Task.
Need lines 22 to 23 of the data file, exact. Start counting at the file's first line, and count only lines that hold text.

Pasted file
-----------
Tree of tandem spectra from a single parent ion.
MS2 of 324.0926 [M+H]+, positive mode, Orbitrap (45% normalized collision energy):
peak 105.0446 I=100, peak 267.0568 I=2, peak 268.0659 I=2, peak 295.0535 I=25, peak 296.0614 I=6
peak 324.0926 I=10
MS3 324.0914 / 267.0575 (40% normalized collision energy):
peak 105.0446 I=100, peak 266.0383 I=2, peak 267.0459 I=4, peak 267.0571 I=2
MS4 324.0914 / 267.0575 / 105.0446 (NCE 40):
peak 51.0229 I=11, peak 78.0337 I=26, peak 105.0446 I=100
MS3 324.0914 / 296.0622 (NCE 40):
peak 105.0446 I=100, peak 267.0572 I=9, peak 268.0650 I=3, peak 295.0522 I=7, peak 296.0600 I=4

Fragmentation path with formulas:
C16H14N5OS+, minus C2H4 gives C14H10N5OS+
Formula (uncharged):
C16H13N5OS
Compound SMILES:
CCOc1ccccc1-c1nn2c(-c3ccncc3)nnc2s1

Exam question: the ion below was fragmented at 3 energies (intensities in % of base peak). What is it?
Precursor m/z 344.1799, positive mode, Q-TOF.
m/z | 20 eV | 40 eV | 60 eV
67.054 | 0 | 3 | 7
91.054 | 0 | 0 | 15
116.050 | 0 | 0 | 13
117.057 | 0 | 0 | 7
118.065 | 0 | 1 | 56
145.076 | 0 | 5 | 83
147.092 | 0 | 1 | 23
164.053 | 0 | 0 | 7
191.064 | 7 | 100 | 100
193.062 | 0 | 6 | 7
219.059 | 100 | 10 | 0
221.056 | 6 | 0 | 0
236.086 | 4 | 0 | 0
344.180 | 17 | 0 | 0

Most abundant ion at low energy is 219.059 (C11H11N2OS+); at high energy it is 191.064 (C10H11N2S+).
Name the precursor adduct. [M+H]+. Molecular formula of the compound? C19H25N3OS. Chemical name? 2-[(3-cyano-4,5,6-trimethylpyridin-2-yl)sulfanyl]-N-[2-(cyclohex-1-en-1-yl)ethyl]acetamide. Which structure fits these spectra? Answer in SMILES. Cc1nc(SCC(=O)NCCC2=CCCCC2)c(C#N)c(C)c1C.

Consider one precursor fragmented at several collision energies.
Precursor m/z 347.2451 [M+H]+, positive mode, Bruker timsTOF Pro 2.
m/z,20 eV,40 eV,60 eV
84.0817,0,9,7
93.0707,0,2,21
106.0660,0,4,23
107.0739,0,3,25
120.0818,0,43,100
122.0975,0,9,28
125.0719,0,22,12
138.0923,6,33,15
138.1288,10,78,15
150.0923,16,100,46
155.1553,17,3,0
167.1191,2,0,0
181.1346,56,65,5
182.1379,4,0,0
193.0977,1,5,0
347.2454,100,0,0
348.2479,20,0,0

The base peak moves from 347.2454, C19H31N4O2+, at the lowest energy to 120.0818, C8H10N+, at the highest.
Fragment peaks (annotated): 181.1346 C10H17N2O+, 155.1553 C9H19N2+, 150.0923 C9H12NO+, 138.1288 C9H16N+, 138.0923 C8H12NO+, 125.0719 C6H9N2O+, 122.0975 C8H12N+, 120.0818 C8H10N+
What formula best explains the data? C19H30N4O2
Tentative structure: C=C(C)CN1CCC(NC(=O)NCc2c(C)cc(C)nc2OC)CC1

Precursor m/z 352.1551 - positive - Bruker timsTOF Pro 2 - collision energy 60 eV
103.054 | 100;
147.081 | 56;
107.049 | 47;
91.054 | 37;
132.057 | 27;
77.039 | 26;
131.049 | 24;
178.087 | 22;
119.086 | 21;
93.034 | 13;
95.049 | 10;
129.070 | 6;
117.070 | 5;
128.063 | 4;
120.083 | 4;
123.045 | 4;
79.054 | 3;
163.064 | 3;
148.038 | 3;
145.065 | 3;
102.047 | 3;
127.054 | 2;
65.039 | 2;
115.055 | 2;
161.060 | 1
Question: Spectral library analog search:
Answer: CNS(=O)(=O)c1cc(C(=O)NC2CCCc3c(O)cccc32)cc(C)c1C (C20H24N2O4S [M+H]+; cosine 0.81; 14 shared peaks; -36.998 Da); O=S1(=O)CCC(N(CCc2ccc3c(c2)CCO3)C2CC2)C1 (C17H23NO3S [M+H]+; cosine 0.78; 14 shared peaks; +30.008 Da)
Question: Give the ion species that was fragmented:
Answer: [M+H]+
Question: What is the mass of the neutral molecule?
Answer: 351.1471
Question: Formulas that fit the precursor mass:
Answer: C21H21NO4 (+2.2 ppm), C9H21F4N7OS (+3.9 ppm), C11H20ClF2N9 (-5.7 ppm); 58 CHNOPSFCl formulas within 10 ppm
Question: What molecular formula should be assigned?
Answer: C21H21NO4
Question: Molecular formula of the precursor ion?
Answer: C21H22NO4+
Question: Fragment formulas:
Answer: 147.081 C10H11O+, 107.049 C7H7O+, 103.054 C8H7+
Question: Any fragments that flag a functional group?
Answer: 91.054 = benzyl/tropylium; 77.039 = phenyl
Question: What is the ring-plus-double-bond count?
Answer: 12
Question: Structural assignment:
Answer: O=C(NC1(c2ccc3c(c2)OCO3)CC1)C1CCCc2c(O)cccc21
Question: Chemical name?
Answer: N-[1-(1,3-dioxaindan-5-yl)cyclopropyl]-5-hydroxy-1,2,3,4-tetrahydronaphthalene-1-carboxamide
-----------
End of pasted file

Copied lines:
116.050 | 0 | 0 | 13
117.057 | 0 | 0 | 7